Auction companies focus on battery health

“Anybody that’s dealing with electric cars right now is getting a lot of questions about the battery, and making folks feel comfortable about the battery health is really important to selling them,” ADESA President John Hammer told Automotive News.
Since adding the feature, ADESA has seen a 7 to 9 percent lift in conversion — when cars offered in auction channels actually sell — on vehicles with Range Score badging compared with similar vehicles that don’t have it, Hammer said. ADASA did not disclose when it started using the badging and gathering that data.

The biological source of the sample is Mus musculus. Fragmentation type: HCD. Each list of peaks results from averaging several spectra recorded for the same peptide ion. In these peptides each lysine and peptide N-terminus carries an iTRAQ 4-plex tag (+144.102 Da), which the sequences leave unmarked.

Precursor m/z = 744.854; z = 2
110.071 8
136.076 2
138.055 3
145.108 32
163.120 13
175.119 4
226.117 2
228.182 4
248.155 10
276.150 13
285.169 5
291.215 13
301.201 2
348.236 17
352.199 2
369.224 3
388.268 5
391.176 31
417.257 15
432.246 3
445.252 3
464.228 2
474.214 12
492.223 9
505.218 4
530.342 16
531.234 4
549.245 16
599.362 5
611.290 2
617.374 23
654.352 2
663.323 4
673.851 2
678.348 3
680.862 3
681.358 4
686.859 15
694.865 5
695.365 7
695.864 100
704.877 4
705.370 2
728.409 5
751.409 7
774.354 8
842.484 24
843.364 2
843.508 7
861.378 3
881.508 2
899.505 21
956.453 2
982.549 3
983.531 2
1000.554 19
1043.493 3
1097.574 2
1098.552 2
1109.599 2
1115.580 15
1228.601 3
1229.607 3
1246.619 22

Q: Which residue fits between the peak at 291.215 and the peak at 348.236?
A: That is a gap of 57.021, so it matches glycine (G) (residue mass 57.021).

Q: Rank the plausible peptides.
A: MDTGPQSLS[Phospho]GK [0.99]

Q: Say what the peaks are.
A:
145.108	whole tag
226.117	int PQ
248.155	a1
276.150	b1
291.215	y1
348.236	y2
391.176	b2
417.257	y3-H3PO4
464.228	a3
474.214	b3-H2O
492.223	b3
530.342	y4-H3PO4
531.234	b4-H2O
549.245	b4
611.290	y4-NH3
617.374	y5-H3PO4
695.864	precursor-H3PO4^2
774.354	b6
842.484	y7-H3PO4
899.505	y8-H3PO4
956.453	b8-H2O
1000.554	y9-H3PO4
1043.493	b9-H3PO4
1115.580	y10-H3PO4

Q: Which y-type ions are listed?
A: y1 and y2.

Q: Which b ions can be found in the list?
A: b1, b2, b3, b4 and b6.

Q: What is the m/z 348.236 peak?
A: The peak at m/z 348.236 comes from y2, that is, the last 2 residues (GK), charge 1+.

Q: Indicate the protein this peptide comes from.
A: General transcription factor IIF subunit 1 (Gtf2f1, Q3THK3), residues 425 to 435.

“The other thing that we’ve seen is a lift in the prices that we get for them,” Hammer said. “We’re seeing $4,000 to $7,000 increases.”

Developing a more comprehensive battery health diagnostic tool is also a priority for Manheim, the largest US vehicle auction company.

It is working on that with Spiers New Technologies, a battery life cycle management provider acquired by Manheim in 2021. Manheim is conducting battery health tests at six of its high-EV volume locations in California, Nevada, Pennsylvania and Washington and intends to expand the effort to other locations later, the company said in a press release.

The batteries of used EVs are tested for the state of their charge and energy capacity, and that data is used to create an overall battery health score that ranges from 1 to 5, according to Manheim. Those EV health details are included on condition reports for the vehicles tested and sold at those locations. Used EVs with a battery health score receive roughly five times more views and bids than those that don’t have one, the company said in the release.